Clot-busting drug may work in Covid-19 emergency: Researchers
A repurposed clot-busting drug may work as an emergency measure for Covid-19 patients suffering from acute respiratory distress when ventilators are not available or not all that effective, according to researchers at the Massachusetts Institute of Technology (MIT) and the University of Colorado at Denver, Colorado.
The drug is the widely used protein called tissue plasminogen activator (tPA), which is administered to people who have suffered a cardiac arrest or stroke to dissolve blood clots.
Emerging data from China and Italy showed that Covid-19 patients have severe blood-clotting disorders that lead to respiratory failure and eventually death. Covid-19 patients suffer from inflammation-linked tissue damage, showed autopsy reports from China and Italy.
Past research also showed that blood clots often form in the lungs during respiratory failure, and tiny clots called microthrombi also form in the blood vessels of the lungs. These tiny clots prevent blood from reaching the airspaces of the lungs.
“If this were to work, which I hope it will, it could potentially be scaled up quickly, because every hospital already has it in their pharmacy. We don’t have to manufacture a new drug, and we don’t have to do the same kind of testing that you would have to do with a new agent,” said Michael Yaffe, a David H. Koch Professor of Science at MIT, who is the senior author of the study, which was published in the Journal of Trauma and Acute Care Surgery on Thursday.
While 81% of Covid-19 positive patients have mild disease, 5% of the patients need intensive care, including a ventillator to assist them to breathe as their lungs pack up.
Three hospitals in Massachusetts and Colorado in the United States of America are looking to test this therapy in critically ill Covid-19 patients.
India has an estimated 40,000 working ventilators for a population of around 1.4 billion people. Most ventillators are installed in government-run medical colleges and private hospitals located in metropolises and state capitals, but certainly will not be enough if there is a sudden spike in Covid-19 positive cases.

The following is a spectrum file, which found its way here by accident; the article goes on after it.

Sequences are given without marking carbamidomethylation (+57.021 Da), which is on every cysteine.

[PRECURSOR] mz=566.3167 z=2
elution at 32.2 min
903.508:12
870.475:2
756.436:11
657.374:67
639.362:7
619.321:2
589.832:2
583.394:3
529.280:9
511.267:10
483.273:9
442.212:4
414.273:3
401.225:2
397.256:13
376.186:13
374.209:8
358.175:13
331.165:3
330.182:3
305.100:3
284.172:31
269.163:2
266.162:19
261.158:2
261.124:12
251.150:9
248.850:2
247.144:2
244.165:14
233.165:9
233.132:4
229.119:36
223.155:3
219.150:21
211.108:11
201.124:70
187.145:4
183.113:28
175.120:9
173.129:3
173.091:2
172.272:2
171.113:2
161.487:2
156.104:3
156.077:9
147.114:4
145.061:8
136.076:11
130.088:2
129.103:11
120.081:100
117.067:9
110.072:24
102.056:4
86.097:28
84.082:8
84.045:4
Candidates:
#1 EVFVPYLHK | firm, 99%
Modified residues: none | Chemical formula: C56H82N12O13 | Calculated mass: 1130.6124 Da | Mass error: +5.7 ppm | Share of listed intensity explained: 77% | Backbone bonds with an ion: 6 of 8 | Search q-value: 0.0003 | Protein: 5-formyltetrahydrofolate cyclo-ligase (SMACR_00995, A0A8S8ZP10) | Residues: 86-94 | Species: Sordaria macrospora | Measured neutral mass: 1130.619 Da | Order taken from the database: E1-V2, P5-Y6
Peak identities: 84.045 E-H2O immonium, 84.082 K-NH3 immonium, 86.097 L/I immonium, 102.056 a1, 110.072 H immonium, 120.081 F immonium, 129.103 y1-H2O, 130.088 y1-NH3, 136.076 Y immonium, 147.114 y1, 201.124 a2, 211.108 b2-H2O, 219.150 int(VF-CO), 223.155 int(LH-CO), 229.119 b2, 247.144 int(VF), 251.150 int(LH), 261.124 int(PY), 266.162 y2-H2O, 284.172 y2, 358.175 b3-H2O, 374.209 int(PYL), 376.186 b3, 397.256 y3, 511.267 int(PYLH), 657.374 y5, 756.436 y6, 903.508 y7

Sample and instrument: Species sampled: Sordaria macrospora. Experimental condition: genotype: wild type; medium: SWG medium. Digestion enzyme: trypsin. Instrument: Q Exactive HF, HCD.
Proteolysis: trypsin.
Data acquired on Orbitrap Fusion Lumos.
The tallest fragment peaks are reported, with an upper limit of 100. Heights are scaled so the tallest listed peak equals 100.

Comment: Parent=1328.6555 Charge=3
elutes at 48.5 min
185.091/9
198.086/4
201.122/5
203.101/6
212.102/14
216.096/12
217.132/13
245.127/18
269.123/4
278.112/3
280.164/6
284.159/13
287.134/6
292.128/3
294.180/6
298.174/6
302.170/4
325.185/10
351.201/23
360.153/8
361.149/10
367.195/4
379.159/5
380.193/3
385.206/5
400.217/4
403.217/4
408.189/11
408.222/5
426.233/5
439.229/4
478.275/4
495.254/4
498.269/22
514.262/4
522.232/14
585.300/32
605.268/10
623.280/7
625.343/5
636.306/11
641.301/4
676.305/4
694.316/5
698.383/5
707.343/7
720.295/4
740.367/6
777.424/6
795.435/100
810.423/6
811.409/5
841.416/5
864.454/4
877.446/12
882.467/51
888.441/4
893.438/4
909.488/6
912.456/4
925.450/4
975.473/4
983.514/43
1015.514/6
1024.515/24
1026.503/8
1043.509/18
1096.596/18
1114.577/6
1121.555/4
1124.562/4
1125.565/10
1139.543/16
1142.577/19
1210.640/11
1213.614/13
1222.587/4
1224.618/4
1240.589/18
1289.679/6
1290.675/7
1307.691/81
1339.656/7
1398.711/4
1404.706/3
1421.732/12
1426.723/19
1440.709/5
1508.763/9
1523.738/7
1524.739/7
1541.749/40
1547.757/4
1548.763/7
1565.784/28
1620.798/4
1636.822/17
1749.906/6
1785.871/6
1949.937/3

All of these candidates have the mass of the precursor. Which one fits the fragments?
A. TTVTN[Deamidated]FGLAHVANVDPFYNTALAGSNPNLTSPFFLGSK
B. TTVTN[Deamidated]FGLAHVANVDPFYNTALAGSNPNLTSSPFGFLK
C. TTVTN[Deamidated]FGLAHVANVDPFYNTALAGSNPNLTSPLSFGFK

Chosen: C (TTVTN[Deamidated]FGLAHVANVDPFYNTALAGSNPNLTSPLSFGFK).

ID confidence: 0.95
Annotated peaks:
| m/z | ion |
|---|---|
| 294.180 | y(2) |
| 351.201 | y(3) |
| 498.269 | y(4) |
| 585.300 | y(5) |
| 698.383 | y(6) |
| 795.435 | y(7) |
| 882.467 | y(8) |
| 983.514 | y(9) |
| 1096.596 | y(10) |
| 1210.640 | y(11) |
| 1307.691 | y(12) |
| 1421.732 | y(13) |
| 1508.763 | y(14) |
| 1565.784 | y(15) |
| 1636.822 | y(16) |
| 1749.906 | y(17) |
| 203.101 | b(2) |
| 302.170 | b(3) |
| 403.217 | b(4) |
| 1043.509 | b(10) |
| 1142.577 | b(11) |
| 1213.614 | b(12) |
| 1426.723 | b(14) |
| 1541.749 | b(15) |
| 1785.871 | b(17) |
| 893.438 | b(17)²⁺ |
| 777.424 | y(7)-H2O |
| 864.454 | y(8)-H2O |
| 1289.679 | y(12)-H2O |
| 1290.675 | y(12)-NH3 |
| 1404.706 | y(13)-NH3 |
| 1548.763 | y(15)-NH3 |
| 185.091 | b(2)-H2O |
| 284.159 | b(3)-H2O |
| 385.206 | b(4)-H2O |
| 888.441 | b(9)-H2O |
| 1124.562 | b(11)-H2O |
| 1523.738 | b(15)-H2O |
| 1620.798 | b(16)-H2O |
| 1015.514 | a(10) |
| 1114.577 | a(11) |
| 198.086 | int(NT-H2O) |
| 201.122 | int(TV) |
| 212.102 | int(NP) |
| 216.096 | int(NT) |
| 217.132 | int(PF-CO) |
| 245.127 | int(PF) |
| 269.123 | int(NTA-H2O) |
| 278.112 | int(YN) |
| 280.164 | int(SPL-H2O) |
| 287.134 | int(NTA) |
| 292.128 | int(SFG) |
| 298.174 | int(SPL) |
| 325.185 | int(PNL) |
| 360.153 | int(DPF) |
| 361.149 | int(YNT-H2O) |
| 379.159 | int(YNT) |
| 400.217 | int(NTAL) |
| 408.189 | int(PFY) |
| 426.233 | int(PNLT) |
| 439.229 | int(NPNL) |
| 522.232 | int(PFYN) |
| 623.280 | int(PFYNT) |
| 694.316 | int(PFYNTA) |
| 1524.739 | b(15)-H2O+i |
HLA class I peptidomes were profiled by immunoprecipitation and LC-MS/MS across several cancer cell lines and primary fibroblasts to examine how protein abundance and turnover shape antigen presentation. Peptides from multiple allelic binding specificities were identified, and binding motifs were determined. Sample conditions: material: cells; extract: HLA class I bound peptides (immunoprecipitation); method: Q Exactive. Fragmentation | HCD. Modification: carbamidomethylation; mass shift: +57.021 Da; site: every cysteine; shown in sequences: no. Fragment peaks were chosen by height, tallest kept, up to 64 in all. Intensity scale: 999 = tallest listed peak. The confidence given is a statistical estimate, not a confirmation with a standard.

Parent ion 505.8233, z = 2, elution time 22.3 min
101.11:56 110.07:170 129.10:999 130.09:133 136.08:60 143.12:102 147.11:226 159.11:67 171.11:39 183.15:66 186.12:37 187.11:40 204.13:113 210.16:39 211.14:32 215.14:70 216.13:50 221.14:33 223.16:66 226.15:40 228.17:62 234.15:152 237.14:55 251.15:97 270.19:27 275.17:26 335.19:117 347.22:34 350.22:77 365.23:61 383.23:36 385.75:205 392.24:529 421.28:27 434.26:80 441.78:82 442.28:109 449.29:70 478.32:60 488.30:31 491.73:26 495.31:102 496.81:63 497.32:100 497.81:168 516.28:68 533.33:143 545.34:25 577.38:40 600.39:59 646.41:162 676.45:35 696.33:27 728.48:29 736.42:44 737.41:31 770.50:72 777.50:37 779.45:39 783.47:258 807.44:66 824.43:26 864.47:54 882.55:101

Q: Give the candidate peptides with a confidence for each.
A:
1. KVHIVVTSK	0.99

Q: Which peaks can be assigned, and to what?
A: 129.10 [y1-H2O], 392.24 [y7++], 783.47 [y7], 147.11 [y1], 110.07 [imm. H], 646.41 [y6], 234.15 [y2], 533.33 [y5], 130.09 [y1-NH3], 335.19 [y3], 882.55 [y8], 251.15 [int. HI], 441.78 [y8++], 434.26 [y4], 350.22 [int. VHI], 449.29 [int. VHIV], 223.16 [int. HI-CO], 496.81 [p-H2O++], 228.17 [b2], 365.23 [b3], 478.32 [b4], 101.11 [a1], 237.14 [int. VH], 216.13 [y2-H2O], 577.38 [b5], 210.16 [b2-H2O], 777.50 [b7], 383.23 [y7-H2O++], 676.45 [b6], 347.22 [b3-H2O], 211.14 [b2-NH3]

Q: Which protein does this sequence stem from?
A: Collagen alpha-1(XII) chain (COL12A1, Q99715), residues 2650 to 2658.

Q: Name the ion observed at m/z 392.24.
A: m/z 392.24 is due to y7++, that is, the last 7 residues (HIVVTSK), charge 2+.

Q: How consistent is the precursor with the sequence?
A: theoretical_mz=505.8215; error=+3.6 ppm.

The blood-clotting drug, tPA, is available across India. “It is a natural protein found in the body and works by converting plasminogen to an enzyme called plasmin, which breaks down blot clots. It is very effective when administered between three and four and half hours into people who have suffered an acute ischemic stroke, provided they have no internal bleeding, including gastric haemorrhage,” said Dr. Pushpendra Renjen, senior consultant neurologist, Indraprastha Apollo Hospitals.
“The recommended dose for stroke is 0.9 mg/kg body weight, with 10% of it being injected and the rest given as an infusion over an hour. Depending on the patient’s weight, the drug costs between Rs 40,000 and Rs 50,000,” said Renjen.
The researchers plan to test tPA in patients under the US’s Food and Drug Administration’s “compassionate use” programme, which allows experimental drugs to be used in cases where there are no other treatment options.
The group plans to deliver the drug both intravenously or administer it directly into the airways. One dose will be given rapidly, say over a two-hour period, followed by an equivalent one given more slowly over 22 hours. Applied BioMath, a company spun out by former MIT researchers, is working on computational models to refine the dosage schedule.
“What we are hearing from our intensive care colleagues in Europe and in New York is that many of the critically ill patients with Covid-19 are hypercoagulable, meaning that they are clotting off their intravenous therapies, and having kidney and heart failure from blood clots, in addition to lung failure. There’s plenty of basic science to support the idea that this concept should be beneficial. The tricky part, of course, is figuring out the right dose and route of administration,” said Yaffe.
India has reported 649 Covid-19 positive cases and 13 deaths to date.